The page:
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Residents walk down the street after local authorities started to close overcrowded rental housing following the deadly fire in Xinjian village. Photo: IC

Xihongmen’s “little society” grew quickly without any public services or government planning. According to the local government, the migrant population grew to 120,000 in 2011, with 75,000 people working in factories. The 27 industrial parks covered 952 hectares (2,350 acres), but only 200 hectares of land were zoned for industrial use.

Since 2014, the Beijing government has set itself the mission of clearing “noncapital functions” from the city. The Xihongmen government began the large-scale demolition of industrial parks, and the government of nearby Dahongmen began shutting down wholesale markets. The remaining Xihongmen factories saw demand plummet after the markets vanished, accelerating the exodus of entrepreneurs.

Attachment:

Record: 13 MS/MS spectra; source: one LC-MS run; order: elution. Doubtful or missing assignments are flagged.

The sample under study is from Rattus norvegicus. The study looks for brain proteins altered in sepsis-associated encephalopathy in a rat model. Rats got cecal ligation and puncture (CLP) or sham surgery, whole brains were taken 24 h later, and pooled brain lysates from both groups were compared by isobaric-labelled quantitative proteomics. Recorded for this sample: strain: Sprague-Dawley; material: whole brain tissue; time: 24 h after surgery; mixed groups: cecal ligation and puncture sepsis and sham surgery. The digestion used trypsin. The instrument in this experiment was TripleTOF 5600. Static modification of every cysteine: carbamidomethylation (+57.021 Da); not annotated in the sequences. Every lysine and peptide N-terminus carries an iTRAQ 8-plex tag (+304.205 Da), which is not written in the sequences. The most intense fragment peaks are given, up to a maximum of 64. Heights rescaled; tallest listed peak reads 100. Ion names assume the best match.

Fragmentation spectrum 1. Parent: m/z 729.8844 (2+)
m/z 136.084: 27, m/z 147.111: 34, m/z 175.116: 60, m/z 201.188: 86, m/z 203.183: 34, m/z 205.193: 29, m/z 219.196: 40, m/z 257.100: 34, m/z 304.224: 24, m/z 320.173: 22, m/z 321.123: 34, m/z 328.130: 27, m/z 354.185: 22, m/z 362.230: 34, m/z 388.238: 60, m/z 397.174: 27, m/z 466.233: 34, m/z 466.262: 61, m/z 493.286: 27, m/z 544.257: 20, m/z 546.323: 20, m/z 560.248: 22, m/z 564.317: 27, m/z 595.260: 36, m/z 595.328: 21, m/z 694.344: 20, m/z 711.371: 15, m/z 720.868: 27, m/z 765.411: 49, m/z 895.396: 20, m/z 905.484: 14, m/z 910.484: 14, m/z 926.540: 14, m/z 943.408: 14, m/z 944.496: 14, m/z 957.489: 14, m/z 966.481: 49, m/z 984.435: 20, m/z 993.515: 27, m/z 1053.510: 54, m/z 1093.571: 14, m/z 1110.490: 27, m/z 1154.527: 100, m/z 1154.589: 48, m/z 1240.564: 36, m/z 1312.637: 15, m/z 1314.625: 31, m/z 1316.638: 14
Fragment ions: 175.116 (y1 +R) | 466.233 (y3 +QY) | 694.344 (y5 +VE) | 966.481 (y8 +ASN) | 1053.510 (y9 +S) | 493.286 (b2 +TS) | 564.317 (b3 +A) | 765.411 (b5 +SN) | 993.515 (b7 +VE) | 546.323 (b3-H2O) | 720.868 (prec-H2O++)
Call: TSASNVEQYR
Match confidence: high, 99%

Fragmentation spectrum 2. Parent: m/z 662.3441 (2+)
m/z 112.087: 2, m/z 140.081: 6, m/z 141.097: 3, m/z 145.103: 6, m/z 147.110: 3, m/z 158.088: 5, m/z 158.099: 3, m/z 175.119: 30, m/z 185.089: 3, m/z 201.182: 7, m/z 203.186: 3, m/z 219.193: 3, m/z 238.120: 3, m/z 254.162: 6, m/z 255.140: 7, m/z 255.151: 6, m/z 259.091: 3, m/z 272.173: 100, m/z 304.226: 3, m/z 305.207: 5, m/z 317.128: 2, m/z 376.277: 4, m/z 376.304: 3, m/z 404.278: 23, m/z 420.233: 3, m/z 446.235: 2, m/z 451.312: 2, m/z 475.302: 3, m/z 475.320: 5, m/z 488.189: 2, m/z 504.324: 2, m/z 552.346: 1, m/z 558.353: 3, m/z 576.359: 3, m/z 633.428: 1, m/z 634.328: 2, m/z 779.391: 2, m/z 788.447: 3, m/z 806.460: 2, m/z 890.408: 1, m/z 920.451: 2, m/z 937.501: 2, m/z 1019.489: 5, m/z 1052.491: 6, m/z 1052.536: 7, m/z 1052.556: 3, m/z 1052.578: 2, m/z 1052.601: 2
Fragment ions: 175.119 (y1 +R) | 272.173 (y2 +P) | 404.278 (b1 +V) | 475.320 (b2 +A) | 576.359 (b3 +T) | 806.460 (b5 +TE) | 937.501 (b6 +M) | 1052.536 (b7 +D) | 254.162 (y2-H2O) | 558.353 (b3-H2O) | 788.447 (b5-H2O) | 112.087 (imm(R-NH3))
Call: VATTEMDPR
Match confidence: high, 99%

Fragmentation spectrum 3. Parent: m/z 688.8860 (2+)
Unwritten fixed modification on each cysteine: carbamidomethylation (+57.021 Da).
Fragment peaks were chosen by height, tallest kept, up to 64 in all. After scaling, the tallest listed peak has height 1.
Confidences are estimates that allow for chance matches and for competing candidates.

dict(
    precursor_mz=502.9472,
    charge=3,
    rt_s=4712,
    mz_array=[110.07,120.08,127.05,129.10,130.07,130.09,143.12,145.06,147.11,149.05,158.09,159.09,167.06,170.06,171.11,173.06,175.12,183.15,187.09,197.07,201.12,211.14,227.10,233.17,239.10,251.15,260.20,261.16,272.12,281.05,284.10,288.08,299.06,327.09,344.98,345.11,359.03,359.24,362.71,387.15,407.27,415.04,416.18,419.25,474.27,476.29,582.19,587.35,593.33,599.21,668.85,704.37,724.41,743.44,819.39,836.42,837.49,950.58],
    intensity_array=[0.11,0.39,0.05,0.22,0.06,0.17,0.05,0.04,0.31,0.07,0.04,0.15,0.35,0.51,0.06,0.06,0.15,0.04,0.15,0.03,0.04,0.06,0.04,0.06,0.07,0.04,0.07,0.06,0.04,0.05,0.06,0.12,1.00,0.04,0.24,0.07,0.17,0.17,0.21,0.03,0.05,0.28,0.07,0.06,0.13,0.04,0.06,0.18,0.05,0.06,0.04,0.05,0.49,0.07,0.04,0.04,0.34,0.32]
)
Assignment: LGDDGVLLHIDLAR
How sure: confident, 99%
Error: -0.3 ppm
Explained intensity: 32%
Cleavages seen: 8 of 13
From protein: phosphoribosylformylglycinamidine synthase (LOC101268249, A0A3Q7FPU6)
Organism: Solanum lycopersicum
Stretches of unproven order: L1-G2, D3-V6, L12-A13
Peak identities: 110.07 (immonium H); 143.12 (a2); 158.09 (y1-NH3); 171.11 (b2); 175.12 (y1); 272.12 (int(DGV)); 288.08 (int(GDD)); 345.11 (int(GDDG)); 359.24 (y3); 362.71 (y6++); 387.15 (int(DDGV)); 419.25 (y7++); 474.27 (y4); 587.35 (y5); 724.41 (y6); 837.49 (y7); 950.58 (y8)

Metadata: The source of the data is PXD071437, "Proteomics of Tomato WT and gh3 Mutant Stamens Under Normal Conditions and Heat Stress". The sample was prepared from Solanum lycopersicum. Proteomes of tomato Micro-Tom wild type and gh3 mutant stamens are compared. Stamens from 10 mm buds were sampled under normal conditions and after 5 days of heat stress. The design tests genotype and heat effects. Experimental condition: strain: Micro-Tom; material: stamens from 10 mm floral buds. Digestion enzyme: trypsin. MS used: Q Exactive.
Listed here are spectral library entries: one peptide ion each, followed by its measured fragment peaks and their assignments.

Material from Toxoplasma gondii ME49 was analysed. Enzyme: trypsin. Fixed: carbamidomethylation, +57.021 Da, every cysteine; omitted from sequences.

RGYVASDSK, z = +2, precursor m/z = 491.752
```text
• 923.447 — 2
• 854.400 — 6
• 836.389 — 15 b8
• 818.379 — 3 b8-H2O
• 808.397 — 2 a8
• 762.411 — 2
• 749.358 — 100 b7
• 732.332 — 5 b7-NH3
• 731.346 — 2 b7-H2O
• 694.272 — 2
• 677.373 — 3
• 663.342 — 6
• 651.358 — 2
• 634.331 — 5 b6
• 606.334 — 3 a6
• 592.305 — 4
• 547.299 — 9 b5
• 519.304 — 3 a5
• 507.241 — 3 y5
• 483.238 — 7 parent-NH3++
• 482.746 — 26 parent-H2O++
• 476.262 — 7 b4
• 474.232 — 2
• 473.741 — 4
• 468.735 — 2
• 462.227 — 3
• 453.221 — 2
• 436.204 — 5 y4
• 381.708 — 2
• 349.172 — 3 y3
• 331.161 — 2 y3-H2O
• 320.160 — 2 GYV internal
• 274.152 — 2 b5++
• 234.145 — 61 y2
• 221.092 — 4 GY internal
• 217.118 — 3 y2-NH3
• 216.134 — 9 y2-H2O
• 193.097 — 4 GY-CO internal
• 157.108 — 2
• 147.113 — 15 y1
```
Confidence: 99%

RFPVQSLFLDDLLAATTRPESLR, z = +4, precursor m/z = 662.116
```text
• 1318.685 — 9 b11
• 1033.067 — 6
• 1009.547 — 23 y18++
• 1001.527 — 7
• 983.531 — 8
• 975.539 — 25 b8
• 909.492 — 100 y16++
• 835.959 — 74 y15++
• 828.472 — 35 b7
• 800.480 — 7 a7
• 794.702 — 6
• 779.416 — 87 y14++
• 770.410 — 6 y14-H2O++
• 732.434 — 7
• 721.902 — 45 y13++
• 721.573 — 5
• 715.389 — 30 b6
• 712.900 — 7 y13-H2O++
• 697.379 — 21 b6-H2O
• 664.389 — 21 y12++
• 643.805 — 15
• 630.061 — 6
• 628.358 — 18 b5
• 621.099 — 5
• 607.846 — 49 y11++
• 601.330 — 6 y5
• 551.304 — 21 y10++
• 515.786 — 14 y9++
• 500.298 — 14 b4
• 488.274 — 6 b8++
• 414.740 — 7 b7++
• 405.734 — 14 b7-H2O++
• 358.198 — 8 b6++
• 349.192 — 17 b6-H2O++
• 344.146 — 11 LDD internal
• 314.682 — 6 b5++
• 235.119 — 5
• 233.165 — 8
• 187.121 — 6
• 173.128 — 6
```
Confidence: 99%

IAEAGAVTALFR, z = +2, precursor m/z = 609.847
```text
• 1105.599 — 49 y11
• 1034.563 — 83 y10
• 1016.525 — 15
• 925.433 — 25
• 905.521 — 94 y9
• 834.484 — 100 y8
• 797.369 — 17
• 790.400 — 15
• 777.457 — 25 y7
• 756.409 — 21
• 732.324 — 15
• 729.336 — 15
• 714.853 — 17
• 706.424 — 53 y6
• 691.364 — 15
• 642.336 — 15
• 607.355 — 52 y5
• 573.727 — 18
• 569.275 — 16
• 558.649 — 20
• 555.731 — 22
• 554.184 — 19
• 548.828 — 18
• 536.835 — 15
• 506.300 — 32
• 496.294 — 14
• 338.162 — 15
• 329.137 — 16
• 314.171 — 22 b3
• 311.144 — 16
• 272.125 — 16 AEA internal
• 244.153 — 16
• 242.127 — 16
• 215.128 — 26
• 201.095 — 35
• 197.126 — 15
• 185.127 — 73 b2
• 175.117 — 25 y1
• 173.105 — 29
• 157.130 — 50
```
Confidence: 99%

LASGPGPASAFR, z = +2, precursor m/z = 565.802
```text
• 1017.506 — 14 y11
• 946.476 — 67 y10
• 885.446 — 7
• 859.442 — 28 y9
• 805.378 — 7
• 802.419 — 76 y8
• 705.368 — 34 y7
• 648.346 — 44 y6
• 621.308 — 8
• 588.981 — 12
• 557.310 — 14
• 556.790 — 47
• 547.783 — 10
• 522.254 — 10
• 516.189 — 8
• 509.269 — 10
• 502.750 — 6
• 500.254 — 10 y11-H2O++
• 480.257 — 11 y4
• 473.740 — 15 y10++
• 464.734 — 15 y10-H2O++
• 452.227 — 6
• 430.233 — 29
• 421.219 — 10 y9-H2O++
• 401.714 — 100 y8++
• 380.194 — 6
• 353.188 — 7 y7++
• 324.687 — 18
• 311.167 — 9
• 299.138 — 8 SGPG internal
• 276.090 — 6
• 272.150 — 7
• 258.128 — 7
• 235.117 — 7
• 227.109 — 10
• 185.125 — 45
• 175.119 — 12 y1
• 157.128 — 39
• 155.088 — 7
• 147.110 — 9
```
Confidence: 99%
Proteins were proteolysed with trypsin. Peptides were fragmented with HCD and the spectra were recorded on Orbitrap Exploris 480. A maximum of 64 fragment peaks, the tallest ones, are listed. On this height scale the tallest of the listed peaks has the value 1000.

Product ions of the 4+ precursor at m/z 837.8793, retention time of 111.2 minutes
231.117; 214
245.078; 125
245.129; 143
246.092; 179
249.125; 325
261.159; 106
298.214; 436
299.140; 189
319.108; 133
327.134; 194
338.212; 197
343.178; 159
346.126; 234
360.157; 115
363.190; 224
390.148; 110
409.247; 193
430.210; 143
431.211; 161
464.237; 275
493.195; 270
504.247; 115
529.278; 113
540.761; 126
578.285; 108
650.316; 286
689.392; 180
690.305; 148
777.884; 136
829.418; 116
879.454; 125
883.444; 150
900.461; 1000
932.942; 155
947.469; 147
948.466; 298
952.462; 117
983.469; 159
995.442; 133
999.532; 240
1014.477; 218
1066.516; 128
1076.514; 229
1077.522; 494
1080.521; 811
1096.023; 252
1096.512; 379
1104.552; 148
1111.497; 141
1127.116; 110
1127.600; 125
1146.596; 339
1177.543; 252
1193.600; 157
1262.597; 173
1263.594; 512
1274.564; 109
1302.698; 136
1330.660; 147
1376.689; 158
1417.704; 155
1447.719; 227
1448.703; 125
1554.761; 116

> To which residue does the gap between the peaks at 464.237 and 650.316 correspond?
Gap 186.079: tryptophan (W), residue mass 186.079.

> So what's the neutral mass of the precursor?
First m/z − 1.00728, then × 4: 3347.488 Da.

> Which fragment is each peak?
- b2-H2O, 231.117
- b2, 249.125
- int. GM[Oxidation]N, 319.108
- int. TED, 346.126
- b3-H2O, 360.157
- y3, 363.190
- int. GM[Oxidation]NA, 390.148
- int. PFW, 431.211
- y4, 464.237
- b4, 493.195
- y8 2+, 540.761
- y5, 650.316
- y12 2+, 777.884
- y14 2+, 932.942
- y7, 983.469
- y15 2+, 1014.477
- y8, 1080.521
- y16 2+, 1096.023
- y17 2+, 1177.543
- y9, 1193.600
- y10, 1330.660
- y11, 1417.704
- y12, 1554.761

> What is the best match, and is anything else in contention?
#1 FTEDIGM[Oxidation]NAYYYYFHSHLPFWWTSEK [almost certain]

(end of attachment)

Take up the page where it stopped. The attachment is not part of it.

This clearing away of migrant neighborhoods reached breakneck speed after the November fire, with many people finding themselves locked out of the Beijing rental market by high prices after their homes were demolished on short notice. Zhang Lixing, who ran the Shoubaozhuang shoe store, is looking for a new home but says that rents have gone from 500 yuan a month to 1,500 yuan. “I wished to stay here for a couple of years until my son graduated from college. Now it seems I have to leave soon,” he said.

Zhao Kaitong moved his business to Henan province after his Xihongmen factory was demolished in 2012. He has tried to focus on small-scale clothing design, rather than the low-end manufacturing he did in Beijing.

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Demolished buildings in Xinjian village on Dec. 2. Photo: Liang Yingfei/Caixin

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An apartment building earmarked for demolition in the south of Beijing. Photo: Liang Yingfei/Caixin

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Locals walk amid debris from demolished buildings in Xinjian village of Daxing on Dec. 2. Photo: Liang Yingfei/Caixin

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An apartment building that was partially torn down in Xibanbidian village in north Beijing’s Changping district. Tenants in several apartment buildings in this village were ordered to evict following the fatal fire in Daxing in November. Photo: Liang Yingfei/Caixin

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A restaurant in Xibanbidian village, in Changping district, that was deserted pending demolition. Photo: Liang Yingfei/Caixin